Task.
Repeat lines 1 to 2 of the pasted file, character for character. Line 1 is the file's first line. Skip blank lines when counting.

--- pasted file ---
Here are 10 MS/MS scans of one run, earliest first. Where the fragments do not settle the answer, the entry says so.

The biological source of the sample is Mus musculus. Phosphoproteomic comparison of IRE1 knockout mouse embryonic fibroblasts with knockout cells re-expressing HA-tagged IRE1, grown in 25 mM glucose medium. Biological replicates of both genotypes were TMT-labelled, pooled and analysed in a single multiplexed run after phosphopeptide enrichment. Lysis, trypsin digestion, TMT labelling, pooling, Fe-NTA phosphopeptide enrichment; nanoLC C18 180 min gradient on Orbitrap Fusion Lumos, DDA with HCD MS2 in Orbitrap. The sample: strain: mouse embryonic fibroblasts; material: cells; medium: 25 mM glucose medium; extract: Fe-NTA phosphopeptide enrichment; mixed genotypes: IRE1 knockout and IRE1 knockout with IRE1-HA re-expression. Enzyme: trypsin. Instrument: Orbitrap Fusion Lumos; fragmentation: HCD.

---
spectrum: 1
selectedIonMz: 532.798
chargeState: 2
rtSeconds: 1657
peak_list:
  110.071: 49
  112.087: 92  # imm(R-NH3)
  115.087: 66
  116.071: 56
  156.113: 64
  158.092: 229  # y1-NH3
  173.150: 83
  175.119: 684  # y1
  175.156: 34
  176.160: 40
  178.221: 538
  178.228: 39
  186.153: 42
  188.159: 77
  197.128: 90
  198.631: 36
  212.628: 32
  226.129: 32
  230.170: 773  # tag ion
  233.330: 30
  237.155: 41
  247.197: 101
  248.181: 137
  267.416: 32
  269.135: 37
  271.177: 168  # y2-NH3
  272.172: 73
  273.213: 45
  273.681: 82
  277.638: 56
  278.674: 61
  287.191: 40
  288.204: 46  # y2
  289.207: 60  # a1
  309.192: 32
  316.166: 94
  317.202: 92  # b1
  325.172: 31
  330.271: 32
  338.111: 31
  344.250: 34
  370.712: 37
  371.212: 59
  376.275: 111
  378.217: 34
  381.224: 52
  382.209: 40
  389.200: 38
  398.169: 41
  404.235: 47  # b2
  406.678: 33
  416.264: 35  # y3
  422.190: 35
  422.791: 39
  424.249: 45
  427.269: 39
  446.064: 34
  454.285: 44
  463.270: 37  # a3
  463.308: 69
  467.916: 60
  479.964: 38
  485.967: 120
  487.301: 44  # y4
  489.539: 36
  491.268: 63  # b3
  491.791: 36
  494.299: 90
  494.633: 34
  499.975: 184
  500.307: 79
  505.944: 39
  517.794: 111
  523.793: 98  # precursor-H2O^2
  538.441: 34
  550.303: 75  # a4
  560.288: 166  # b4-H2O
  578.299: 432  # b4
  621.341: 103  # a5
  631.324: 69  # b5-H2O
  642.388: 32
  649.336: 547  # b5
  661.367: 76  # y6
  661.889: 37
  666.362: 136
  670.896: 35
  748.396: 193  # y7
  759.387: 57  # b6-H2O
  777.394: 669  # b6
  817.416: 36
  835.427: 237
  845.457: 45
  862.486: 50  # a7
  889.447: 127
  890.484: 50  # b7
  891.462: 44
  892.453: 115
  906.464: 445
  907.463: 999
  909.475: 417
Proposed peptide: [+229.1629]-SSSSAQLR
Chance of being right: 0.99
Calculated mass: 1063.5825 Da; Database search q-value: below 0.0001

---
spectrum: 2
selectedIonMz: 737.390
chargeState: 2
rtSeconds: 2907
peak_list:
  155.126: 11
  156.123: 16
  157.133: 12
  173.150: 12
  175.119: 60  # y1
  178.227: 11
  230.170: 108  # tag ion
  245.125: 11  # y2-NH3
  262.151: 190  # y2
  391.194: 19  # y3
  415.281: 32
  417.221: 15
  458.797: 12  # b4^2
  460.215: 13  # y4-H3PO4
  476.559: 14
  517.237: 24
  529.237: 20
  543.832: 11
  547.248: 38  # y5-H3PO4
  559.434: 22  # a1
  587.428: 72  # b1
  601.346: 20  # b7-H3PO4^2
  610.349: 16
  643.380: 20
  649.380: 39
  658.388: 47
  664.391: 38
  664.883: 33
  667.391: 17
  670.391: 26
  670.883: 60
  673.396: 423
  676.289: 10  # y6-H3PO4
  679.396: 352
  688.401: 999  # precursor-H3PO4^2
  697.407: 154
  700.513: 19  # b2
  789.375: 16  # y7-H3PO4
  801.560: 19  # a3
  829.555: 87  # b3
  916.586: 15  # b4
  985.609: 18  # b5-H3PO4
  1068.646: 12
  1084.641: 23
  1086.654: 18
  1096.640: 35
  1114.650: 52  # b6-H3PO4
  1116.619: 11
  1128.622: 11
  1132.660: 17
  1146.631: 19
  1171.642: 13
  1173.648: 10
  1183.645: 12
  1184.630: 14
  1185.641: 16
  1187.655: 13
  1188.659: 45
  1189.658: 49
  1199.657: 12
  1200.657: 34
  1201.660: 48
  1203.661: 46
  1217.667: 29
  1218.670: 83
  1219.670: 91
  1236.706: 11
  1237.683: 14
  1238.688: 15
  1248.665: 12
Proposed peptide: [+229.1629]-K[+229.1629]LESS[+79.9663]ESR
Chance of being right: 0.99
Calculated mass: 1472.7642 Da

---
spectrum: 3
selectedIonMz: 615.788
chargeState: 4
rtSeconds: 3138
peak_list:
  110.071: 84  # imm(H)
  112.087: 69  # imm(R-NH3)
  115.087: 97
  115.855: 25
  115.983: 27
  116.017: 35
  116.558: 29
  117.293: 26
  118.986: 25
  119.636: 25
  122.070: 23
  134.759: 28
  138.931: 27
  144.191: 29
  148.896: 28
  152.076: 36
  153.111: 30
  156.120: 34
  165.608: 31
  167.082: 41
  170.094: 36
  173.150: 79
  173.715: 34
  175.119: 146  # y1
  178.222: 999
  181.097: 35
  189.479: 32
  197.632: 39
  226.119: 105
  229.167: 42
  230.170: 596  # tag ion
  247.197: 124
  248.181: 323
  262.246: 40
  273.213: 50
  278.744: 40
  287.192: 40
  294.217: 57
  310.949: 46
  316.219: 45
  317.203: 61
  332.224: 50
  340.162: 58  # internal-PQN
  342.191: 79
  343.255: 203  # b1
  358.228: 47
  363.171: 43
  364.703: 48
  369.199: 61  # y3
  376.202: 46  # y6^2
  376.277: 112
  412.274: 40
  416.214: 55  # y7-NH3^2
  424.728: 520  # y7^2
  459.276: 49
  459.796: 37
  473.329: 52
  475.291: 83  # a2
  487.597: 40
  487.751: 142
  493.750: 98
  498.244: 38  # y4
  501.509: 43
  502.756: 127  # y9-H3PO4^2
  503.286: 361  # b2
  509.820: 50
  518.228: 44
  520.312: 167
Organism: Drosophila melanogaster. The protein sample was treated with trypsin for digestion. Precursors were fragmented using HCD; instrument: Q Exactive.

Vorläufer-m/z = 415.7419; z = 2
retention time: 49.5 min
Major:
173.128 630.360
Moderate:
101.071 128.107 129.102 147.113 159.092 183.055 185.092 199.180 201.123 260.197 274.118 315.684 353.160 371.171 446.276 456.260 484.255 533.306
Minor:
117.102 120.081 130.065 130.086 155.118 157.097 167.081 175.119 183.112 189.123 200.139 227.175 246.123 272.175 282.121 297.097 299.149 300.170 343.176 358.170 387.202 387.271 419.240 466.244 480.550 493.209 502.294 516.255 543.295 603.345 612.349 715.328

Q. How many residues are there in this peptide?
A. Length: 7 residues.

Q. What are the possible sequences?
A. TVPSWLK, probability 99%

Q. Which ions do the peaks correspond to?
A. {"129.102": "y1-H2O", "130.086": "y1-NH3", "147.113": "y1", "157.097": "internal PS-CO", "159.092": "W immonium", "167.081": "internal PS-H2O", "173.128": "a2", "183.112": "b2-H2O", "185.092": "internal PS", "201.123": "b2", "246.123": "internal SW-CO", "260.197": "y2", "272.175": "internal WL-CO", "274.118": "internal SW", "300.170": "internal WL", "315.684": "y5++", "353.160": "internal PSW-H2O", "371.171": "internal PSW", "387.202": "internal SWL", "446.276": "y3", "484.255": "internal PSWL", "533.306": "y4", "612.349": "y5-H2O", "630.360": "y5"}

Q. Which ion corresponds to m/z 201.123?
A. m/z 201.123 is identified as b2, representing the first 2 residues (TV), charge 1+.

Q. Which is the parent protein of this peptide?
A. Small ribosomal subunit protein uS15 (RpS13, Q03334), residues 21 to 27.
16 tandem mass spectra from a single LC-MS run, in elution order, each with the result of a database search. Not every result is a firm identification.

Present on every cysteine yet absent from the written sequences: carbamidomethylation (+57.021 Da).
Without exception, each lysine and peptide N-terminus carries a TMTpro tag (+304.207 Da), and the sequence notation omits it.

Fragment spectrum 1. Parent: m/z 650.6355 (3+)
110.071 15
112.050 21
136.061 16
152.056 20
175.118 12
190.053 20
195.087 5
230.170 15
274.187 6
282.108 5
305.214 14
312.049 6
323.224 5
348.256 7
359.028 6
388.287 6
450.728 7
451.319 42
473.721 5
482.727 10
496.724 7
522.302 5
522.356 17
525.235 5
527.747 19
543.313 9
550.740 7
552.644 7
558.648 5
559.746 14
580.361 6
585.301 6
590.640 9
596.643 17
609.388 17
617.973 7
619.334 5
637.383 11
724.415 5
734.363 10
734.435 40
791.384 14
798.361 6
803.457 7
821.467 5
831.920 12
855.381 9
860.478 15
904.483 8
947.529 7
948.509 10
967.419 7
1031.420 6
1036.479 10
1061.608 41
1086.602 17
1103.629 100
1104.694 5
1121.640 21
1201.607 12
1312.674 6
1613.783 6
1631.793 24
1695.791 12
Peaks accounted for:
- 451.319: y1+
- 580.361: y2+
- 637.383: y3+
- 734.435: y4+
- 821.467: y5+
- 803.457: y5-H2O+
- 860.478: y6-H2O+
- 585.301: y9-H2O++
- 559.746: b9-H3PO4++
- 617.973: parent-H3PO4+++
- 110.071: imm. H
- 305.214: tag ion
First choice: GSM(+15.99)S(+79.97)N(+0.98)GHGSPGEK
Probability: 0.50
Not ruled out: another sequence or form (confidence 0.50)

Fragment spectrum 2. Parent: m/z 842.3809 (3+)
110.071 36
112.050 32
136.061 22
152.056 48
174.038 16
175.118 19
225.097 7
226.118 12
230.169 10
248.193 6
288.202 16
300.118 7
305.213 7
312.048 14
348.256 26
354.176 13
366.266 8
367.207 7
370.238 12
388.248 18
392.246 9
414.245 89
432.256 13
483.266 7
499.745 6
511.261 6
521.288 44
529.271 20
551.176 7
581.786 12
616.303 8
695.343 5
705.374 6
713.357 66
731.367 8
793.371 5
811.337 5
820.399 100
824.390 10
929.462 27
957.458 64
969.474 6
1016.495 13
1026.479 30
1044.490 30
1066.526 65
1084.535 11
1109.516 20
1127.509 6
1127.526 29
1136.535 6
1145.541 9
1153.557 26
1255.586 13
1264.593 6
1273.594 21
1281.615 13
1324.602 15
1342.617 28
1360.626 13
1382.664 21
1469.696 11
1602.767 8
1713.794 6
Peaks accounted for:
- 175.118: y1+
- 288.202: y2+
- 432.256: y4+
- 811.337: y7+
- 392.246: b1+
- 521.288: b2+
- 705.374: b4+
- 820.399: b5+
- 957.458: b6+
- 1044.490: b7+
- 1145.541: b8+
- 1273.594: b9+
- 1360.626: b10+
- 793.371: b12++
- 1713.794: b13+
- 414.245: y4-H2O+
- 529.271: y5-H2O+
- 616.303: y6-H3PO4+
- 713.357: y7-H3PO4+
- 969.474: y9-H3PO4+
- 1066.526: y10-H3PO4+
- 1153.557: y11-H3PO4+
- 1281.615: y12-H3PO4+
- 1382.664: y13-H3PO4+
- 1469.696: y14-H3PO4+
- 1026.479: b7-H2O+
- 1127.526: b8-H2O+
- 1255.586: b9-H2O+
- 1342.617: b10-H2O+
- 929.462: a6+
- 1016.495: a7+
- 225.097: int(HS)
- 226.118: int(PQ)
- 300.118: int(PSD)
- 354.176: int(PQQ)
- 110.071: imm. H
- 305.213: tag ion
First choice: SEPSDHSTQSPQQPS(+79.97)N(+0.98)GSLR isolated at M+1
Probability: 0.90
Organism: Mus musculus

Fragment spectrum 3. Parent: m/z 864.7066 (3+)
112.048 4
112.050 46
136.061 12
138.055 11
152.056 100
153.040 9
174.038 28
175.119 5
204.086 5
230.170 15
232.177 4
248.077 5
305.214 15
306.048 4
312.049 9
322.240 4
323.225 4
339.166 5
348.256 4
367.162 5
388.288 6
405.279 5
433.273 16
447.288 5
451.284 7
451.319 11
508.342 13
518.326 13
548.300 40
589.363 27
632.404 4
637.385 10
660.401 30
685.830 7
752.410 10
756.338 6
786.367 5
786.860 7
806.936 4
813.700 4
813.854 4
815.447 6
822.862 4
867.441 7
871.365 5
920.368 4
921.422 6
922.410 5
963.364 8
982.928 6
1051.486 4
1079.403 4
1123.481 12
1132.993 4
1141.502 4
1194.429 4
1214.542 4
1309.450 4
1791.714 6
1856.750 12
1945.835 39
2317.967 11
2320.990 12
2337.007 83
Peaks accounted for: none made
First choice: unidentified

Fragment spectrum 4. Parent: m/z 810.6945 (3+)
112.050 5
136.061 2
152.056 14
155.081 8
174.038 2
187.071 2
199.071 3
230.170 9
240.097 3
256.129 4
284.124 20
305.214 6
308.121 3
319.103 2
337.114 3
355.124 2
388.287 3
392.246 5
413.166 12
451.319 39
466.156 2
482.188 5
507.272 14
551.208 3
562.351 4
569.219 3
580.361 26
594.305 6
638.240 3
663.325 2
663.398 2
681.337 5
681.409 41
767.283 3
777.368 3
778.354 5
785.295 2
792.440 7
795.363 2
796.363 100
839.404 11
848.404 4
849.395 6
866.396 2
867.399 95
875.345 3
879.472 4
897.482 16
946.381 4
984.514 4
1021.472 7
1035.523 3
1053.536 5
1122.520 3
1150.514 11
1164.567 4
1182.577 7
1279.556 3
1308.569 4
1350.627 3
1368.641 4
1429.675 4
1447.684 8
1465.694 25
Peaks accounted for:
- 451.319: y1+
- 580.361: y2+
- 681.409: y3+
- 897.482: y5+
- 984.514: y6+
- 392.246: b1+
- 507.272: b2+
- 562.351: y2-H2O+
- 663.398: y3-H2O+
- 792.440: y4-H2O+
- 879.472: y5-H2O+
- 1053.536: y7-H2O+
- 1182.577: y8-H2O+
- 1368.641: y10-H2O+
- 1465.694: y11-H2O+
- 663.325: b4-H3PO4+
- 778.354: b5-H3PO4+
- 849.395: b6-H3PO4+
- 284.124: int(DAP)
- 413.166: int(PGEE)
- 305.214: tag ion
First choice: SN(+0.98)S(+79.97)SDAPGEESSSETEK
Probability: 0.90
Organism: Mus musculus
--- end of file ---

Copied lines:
Here are 10 MS/MS scans of one run, earliest first. Where the fragments do not settle the answer, the entry says so.

The biological source of the sample is Mus musculus. Phosphoproteomic comparison of IRE1 knockout mouse embryonic fibroblasts with knockout cells re-expressing HA-tagged IRE1, grown in 25 mM glucose medium. Biological replicates of both genotypes were TMT-labelled, pooled and analysed in a single multiplexed run after phosphopeptide enrichment. Lysis, trypsin digestion, TMT labelling, pooling, Fe-NTA phosphopeptide enrichment; nanoLC C18 180 min gradient on Orbitrap Fusion Lumos, DDA with HCD MS2 in Orbitrap. The sample: strain: mouse embryonic fibroblasts; material: cells; medium: 25 mM glucose medium; extract: Fe-NTA phosphopeptide enrichment; mixed genotypes: IRE1 knockout and IRE1 knockout with IRE1-HA re-expression. Enzyme: trypsin. Instrument: Orbitrap Fusion Lumos; fragmentation: HCD.